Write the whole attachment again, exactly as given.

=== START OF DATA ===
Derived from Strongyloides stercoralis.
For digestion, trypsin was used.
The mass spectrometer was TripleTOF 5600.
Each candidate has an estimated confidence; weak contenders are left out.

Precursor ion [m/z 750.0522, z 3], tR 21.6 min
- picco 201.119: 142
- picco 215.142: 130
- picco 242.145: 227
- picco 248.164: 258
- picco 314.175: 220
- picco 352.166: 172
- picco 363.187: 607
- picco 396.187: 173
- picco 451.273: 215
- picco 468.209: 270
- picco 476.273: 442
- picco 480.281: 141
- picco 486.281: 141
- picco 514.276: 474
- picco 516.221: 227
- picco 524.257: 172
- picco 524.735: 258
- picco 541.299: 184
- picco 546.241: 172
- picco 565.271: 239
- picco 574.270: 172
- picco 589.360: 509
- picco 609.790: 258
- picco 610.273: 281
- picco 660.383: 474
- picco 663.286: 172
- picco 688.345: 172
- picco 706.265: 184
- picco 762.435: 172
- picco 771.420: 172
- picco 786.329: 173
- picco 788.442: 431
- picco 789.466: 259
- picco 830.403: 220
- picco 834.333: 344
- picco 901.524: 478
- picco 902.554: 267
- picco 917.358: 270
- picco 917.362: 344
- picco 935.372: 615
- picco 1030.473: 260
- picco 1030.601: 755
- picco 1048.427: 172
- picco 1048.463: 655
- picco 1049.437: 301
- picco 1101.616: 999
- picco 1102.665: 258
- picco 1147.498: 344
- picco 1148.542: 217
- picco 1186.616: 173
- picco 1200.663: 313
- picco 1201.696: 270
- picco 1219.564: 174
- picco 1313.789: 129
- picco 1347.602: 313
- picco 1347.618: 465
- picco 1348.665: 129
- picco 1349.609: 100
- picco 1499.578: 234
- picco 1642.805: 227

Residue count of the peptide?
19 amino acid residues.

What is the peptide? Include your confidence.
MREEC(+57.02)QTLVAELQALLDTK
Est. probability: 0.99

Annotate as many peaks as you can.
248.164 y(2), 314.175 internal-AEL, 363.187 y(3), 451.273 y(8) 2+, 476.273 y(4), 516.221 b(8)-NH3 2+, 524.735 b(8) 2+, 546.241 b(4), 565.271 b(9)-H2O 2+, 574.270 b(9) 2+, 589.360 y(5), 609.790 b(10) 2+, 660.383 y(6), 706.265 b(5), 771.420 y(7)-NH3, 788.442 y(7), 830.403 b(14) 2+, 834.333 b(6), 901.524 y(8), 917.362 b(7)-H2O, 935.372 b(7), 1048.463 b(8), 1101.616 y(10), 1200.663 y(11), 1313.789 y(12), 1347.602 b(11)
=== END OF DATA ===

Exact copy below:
Derived from Strongyloides stercoralis.
For digestion, trypsin was used.
The mass spectrometer was TripleTOF 5600.
Each candidate has an estimated confidence; weak contenders are left out.

Precursor ion [m/z 750.0522, z 3], tR 21.6 min
- picco 201.119: 142
- picco 215.142: 130
- picco 242.145: 227
- picco 248.164: 258
- picco 314.175: 220
- picco 352.166: 172
- picco 363.187: 607
- picco 396.187: 173
- picco 451.273: 215
- picco 468.209: 270
- picco 476.273: 442
- picco 480.281: 141
- picco 486.281: 141
- picco 514.276: 474
- picco 516.221: 227
- picco 524.257: 172
- picco 524.735: 258
- picco 541.299: 184
- picco 546.241: 172
- picco 565.271: 239
- picco 574.270: 172
- picco 589.360: 509
- picco 609.790: 258
- picco 610.273: 281
- picco 660.383: 474
- picco 663.286: 172
- picco 688.345: 172
- picco 706.265: 184
- picco 762.435: 172
- picco 771.420: 172
- picco 786.329: 173
- picco 788.442: 431
- picco 789.466: 259
- picco 830.403: 220
- picco 834.333: 344
- picco 901.524: 478
- picco 902.554: 267
- picco 917.358: 270
- picco 917.362: 344
- picco 935.372: 615
- picco 1030.473: 260
- picco 1030.601: 755
- picco 1048.427: 172
- picco 1048.463: 655
- picco 1049.437: 301
- picco 1101.616: 999
- picco 1102.665: 258
- picco 1147.498: 344
- picco 1148.542: 217
- picco 1186.616: 173
- picco 1200.663: 313
- picco 1201.696: 270
- picco 1219.564: 174
- picco 1313.789: 129
- picco 1347.602: 313
- picco 1347.618: 465
- picco 1348.665: 129
- picco 1349.609: 100
- picco 1499.578: 234
- picco 1642.805: 227

Residue count of the peptide?
19 amino acid residues.

What is the peptide? Include your confidence.
MREEC(+57.02)QTLVAELQALLDTK
Est. probability: 0.99

Annotate as many peaks as you can.
248.164 y(2), 314.175 internal-AEL, 363.187 y(3), 451.273 y(8) 2+, 476.273 y(4), 516.221 b(8)-NH3 2+, 524.735 b(8) 2+, 546.241 b(4), 565.271 b(9)-H2O 2+, 574.270 b(9) 2+, 589.360 y(5), 609.790 b(10) 2+, 660.383 y(6), 706.265 b(5), 771.420 y(7)-NH3, 788.442 y(7), 830.403 b(14) 2+, 834.333 b(6), 901.524 y(8), 917.362 b(7)-H2O, 935.372 b(7), 1048.463 b(8), 1101.616 y(10), 1200.663 y(11), 1313.789 y(12), 1347.602 b(11)